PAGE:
Burrs named to Venture Richmond post
Jeremy M. Lazarus | 1/29/2015, 5:32 p.m.
For the past four years, Stacy L. Burrs has led efforts to transform the historic Leigh Street Armory in Jackson Ward into the new home of the Black History Museum and Cultural Center of Virginia.
With construction work now in full swing on the $13 million development, Mr. Burrs resigned Wednesday as the museum’s president and CEO to become deputy director of Venture Richmond, the public-private Downtown booster group.
Mr. Burrs will fill the vacancy left by James Watkins’ retirement last year, Jacqueline S. McClenney, Venture Richmond board chair, and Jack Berry, Venture Richmond executive director, stated in announcing the appointment.
As deputy director, Mr. Burrs will lead Venture Richmond’s efforts to assist the city in creating a Slavery and Freedom Heritage Site in Shockoe Bottom, Mr. Berry stated.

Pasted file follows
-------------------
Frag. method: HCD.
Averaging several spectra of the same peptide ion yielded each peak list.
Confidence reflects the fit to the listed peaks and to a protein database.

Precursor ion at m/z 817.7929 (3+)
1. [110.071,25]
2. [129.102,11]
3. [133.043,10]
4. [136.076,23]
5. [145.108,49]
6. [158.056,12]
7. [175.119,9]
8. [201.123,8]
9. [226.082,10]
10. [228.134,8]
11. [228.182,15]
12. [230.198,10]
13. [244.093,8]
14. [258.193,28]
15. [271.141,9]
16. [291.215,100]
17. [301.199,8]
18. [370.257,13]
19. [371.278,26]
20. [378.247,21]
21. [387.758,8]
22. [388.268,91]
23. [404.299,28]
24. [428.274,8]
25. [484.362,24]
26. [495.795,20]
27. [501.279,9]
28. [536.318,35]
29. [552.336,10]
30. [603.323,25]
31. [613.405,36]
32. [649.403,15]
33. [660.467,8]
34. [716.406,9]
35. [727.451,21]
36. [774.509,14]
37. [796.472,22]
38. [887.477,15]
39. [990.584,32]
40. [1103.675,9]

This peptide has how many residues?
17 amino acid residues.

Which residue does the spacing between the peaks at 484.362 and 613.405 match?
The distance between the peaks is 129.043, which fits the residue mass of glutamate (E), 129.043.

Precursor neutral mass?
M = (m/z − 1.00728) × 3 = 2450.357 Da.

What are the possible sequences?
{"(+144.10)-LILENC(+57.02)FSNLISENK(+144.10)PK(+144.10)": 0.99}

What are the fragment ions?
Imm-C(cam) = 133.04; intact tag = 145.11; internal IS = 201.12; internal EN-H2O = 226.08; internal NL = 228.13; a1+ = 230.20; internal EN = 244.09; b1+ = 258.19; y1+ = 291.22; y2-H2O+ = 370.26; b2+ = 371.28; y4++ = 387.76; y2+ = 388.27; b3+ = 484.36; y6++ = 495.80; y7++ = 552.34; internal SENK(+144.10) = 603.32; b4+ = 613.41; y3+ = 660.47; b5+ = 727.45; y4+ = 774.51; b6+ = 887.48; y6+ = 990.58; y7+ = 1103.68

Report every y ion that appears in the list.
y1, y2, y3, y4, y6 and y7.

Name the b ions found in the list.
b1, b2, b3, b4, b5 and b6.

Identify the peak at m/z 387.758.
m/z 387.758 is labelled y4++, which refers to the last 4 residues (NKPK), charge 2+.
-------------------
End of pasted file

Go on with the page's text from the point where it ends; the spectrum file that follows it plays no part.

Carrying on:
Mr. Burrs also will be responsible for managing Venture Richmond’s riverfront responsibilities, including the management of the canal walk, Brown’s Island and the Tredegar Green amphitheater, Mr. Berry stated.
In addition, Mr. Burrs will oversee the operation of Historic Riverfront Canal Cruises, manage the Downtown Service District and be in charge of Venture Richmond’s education and economic participation
Mr. Burrs took over as chief executive of the museum in 2013, after serving eight years as the museum board chair. He worked to gain the armory property for the city, develop the redesign of the museum and to raise money.
He will continue to serve on the museum’s board. Meanwhile, the museum’s longest serving employee, Mary C. Lauderdale, has been named operations manager to fill in during the search for Mr. Burrs’ replacement.
Mr. Burrs brings extensive experience to Venture Richmond. He is a former director of both Richmond’s and the state’s minority business development operations. He also has owned and operated his own supplier diversity consulting firm, Capacity Development LLC.
He also is former director of administration for the Virginia Performing Arts Foundation and led the minority business inclusion effort for what is now the CenterStage Foundation.